Wow, Comrade's answer was such a good read. Hello again!
:/ I can't even imagine a high school like yours, Maddie. It just sounds so bleak, how can kids excel in a gender-segregated environment I don't even know... My high school years were split between Dubai (-till Year 11) and my final two years in NZ as an exchange student. Both, of these schools were fairly diverse but the high school in Dubai was the most culturally diverse out of the two. The circle of friends I hung out with were Polish, Cantonese and English. Dubai is a very multi-cultural city in itself, the expat:local ratio is crazy and the school I went to had lots of kids whose parents (including mine) were working for companies that migrate people from overseas and set up their families with healthcare plans, education, housing things like that. So it was a bit out of the norm. But my high school was filled with kids that were mostly from European countries, India, Japan, Hong Kong and a small amount from the US (not many Americans though because the school was British curriculum).
As for politically diverse, it didn't really crop up in everyday conversations but I remember during English we'd discuss a lot about it (ex. we had to annotate and critique a classified clipping and it said "wanted: white, male preferably European or US educated for a firm"). There were lots of people who took the subject and conversations like this would always come up. Also during History, I can't tell you how many times we've wasted lessons getting distracted and talking about politics, especially living in a country like UAE where it's tax-free, no government support (no healthcare benefits or anything like that) and everyone is an expat doesn't matter if you've lived there all your life you can't become a citizen. There's definitely been discussions on how the country runs itself with expats but doesn't recognize them.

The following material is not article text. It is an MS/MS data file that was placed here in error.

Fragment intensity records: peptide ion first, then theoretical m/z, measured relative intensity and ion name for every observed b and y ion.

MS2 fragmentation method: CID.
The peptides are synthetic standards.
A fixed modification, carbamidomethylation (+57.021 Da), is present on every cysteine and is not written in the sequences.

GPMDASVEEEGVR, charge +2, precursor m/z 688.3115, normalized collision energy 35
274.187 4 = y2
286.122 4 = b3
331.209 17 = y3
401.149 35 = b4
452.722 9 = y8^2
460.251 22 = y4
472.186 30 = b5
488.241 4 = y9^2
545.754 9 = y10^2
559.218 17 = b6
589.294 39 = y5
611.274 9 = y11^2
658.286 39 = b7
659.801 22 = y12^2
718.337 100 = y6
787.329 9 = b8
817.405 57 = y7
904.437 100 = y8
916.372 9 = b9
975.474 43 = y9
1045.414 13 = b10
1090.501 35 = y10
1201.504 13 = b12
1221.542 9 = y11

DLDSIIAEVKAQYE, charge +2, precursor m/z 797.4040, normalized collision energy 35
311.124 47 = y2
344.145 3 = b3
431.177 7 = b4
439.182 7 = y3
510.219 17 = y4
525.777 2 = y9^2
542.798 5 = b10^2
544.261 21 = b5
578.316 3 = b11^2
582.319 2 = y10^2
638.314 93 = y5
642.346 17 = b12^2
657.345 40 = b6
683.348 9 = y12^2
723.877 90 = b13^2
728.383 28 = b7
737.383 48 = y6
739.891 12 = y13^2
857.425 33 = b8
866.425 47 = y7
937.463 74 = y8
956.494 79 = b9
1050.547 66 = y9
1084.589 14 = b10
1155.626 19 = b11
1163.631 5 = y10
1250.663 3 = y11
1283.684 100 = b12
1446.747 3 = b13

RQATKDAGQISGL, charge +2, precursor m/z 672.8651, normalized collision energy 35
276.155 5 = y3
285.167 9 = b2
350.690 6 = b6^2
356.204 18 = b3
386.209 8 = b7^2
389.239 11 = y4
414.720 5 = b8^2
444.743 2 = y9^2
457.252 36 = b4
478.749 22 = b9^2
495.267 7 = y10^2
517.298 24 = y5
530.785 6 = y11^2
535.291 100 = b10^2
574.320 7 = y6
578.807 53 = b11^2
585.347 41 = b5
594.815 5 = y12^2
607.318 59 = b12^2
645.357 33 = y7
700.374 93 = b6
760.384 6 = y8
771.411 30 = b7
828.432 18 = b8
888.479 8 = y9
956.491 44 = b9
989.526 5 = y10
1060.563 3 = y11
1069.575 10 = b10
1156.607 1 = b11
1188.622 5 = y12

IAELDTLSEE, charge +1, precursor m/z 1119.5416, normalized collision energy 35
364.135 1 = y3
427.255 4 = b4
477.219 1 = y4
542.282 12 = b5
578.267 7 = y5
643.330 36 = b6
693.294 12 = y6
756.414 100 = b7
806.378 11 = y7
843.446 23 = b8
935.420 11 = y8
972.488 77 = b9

Same as yours with economically diverse, mostly above average to rich. I can't really remember subcultures or many cliques actually, it was a really tiny school (the Yr12 and 13s were a group of 30 students) loads of people would come and go so once you got attached to someone they'd probably leave within six months. We were all a massive group actually, our break was for 1 hour and all the guys would play football then. Then the girls would be split in whatever they wanted to do during that break (mostly I was in the music room with my friends because it was quiet there, the teacher had some really neat stories to tell and she'd let us play the instruments if we wanted to practice. During classes though we'd all be mixed according to the subjects we wanted but one way or the other we interacted with anyone and everyone. The teachers made sure it was that way.
That's about it, really. Sadly I don't really have many fun stories to tell about my high school years in NZ because the years just feel like they blended into one and it was an extremely stressful time (picking universities and what I wanted to do with my life etc). It definitely was an eye-opener on how massive a school can be but so alienating at the same time?